As I said earlier, the main problem with this bill is not so much its content as the uncertainty surrounding its review, given that the government does not intend to consult the players involved. This problem could have easily been avoided had the government introduced this bill in October rather than in February since, I repeat, the bill must be passed before April 20. The House of Commons simply does not have the time to seriously consider this bill. Even in the Senate, Senator Hervieux-Payette stated that they simply did not have time to thoroughly examine the issue.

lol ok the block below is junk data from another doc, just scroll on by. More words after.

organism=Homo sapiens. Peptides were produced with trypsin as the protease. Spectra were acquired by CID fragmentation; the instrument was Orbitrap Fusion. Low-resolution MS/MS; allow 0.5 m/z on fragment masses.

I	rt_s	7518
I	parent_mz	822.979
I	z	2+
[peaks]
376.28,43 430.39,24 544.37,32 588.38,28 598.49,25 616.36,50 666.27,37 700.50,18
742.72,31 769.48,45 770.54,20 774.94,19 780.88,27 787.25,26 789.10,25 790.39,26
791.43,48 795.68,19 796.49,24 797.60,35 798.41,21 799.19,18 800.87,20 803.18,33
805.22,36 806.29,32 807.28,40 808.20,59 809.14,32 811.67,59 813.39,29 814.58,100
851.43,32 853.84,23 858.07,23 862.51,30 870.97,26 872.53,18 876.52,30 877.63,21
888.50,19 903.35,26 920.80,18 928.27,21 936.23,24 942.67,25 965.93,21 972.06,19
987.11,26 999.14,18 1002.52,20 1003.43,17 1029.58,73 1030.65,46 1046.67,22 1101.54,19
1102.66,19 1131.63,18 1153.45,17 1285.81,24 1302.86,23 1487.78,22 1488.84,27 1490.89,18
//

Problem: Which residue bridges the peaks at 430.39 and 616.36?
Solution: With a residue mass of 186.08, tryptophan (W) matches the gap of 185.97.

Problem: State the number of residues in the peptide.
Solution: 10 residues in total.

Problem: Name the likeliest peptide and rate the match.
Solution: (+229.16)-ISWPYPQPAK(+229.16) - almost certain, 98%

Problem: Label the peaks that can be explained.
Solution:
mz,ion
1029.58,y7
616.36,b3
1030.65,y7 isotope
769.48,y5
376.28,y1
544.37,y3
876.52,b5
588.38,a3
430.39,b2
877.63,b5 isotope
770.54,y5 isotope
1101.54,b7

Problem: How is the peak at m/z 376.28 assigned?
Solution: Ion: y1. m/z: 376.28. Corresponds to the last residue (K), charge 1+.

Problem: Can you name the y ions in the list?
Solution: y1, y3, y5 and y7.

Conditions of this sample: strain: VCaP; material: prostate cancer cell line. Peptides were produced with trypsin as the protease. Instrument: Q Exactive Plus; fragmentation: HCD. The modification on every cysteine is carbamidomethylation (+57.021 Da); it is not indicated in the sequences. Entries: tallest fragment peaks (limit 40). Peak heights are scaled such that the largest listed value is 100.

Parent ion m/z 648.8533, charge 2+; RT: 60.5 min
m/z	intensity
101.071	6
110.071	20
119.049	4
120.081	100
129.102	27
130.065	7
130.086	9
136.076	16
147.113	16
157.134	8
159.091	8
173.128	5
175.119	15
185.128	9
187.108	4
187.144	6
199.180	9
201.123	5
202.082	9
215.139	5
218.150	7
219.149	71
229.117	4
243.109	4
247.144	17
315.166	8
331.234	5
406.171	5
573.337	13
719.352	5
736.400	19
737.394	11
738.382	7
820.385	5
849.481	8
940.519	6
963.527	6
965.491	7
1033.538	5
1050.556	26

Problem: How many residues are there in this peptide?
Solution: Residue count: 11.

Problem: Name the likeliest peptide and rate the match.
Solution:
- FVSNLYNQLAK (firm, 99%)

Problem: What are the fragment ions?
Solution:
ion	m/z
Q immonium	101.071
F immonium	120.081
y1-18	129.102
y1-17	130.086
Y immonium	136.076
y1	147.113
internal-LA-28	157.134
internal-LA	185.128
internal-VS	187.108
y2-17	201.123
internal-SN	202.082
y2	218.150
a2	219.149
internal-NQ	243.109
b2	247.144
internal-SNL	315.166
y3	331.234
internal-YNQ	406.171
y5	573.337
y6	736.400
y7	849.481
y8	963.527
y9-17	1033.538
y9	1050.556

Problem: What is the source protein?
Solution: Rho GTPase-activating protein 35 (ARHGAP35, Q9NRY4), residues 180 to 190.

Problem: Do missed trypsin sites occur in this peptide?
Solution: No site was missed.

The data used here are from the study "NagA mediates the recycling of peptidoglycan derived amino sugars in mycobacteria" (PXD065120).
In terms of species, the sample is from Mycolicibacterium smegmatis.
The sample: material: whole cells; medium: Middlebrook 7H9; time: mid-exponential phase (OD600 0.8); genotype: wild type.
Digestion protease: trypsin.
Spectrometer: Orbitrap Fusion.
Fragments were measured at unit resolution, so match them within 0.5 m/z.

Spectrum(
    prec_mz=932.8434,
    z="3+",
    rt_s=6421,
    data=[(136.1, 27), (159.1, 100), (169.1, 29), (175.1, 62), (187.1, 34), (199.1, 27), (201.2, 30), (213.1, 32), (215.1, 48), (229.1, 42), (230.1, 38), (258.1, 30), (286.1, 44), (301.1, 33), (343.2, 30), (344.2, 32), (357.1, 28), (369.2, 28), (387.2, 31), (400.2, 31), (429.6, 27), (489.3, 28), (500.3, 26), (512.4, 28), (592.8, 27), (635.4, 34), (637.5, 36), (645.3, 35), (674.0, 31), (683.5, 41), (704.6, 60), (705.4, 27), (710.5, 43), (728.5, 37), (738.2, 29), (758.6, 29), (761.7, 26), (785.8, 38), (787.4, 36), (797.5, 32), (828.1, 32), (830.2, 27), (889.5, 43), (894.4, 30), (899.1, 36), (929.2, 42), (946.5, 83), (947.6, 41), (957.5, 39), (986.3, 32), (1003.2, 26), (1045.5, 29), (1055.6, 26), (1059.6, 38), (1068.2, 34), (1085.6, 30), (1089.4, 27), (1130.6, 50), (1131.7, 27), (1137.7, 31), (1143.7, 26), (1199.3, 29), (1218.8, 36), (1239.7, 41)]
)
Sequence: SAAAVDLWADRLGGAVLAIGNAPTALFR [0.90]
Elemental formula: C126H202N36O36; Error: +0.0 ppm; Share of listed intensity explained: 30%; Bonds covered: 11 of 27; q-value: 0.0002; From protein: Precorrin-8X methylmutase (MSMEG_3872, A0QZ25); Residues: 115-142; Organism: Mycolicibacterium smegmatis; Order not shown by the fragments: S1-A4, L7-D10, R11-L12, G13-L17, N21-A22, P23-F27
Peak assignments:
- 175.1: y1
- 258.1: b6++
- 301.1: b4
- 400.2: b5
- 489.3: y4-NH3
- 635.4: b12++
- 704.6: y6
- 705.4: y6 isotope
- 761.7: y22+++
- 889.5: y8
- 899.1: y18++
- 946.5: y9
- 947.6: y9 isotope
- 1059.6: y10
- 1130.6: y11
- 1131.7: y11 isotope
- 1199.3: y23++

What were the Conservatives thinking when they introduced this bill in the Senate on November 23, 2011? The bill was read for the second time on December 6, 2011, just before the long Christmas break. Today, it is February 3 and the government is only now presenting the bill for second reading. Rather than wasting their time abolishing the firearms registry and rushing to pass regressive legislation to imprison our youth, why did the Conservatives not begin seriously reviewing the Bank Act? This is an urgent situation that needs to be resolved because, as I mentioned, the act must be revised before April 20. This should have been a priority but the Conservatives would rather invent threats than take care of real problems.